Boris Johnson can't clap his way out of this one: our NHS workers deserve better
They held our hands as we died, and they died saving our lives: a one per cent pay rise is a slap in the face
At least 225 NHS workers have died from Covid-19 during the pandemic, and the figure is likely to be higher - with countless more suffering from "Long Covid".
If the pandemic were a war, our NHS staff are on the front lines. But we should avoid using war comparisons - because it suggests the deaths of our NHS staff (and citizens) were an inevitability instead of a consequence of government ineptitude.
At the start of the pandemic, NHS workers stood firm in the midst of a deadly and novel virus. They still turned up to work, and continue to now - despite the unknowns, and despite the fact that government had provided a lack of PPE, leaving them vulnerable to death.
— NursingNotes (@NursingNotesUK) November 11, 2020
They showed a level of bravery and selflessness that few could emulate - and lost their lives in the process. Not only this, but deaths were particularly high among those from Black and Asian backgrounds - groups which experience societal, and structural, racism on a daily basis. Last year Dr Chaand Nagpaul, British Medical Association council chair, said "tangible and urgent action" was needed to understand these disparities.
As wave after wave of the pandemic crashed into our NHS hospitals and flooded our wards - supercharged by reckless, negligent, and chaotic government policies - the NHS stood firm. While our death toll now stands at over 120,000, without our NHS staff it would be catastrophically higher. And its not just the virus that is affecting the health of our NHS staff. Data shows that the mental and emotional well-being of hundreds of thousands of healthcare workers is at breaking point.
Research by the University of Birmingham has found that over 34 per cent of hospital healthcare workers have experienced significant symptoms of anxiety, with over 31 per cent reporting depression. When it comes to post-traumatic stress disorder (PTSD), the figure is nearly 25 per cent.
‘I’m now on anti-depressants and sleeping pills because I was having panic attacks’
— ITV News (@itvnews) January 22, 2021
And it’s not over yet.
Covid deaths in hospitals are still in their hundreds, with cases in their thousands, and over a year on, NHS staff work tirelessly to keep them alive.
It's become normal to see nurses and doctors sobbing on television, telling the country that they don't know how much more they can take. And many NHS staff have had to stay separate from their families, who may be clinically vulnerable to the virus, for almost a year to keep them safe.
So, over a year into the pandemic, after a year of a living hell, you would think that our government would express their thanks with at least a pay rise? You know, the NHS that saved Prime Minister Boris Johnson’s life when he fell gravely ill with Covid-19? Despite the fact that, just weeks before, he said he went around hospitals shaking Covid patients hands?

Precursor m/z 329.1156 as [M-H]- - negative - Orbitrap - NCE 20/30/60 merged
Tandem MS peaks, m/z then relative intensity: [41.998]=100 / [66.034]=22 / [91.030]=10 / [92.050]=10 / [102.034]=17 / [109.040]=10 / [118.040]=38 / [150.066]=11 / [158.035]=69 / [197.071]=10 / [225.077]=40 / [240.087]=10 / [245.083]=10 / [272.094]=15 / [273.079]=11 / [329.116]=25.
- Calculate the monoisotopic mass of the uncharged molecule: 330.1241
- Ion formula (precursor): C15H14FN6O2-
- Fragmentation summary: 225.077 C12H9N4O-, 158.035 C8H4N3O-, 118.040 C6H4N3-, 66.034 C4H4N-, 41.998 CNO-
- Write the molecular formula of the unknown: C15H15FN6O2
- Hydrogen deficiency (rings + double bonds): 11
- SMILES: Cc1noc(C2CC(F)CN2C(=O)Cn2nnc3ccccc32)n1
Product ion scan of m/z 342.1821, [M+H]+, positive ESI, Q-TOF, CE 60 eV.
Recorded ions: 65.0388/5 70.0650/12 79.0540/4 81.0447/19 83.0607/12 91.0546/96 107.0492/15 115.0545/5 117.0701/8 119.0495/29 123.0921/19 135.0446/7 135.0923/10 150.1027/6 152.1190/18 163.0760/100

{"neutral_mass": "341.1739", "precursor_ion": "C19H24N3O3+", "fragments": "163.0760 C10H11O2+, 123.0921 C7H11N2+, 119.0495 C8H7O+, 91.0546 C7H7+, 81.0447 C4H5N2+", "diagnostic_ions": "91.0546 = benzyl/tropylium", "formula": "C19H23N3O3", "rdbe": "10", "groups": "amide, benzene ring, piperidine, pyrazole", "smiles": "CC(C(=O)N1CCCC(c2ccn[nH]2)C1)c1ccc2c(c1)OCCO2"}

They’re getting a mere one per cent.
That’s right - one. per. cent.
£3.50 a week.
For nurses, the proposed 1% pay rise for NHS staff means a real-terms rise of just £3.50 per week.
Please RT if you think that's disgusting.
— Rachel Clarke (@doctor_oxford) March 4, 2021
Not only this, but that one per cent is below the inflation predicted for next year - meaning, in real terms, its a wage cut. This also comes after NHS parking charges in England have returned, and while the pandemic in hospitals is by no means over.
But what do we, the public, think of all this?
A recent poll found that 75 per cent of people supported a permanent 10 per cent pay rise for staff, and 79 per cent said they supported an annual pay rise above the rate of inflation.
Unsurprisingly, and understandably, trade unions have hit the roof - and Labour have come out swinging at the revelations. Today the Royal College of Nursing (RCN) has set up a £35 million industrial action fund in response to the government's recommendation of one per cent pay.
Perhaps, if the government hadn’t handed billions of pounds to their mates to create a failed track and trace system and wasted money on faulty PPE, they may have been able to try to build a case to defend this.
But the fact they have handed billions of pounds to their cronies, as well as used taxpayer money to foot the bill for payouts over Priti Patel's alleged bullying, and as well as paying for the royal family - whose main priority at the moment seems to be attacking a pregnant Meghan Markle - questions arise about what the government’s priorities are.
Should we be paying for government cronies, monarchies, and dodgy ministers? Or paying the people that save our lives - who deliver us into the world, look after us throughout our lives, and die for us trying to save us during a pandemic?
Enough is enough. Our NHS healthcare workers deserve better.
And the government won't be able to clap their way out of this one.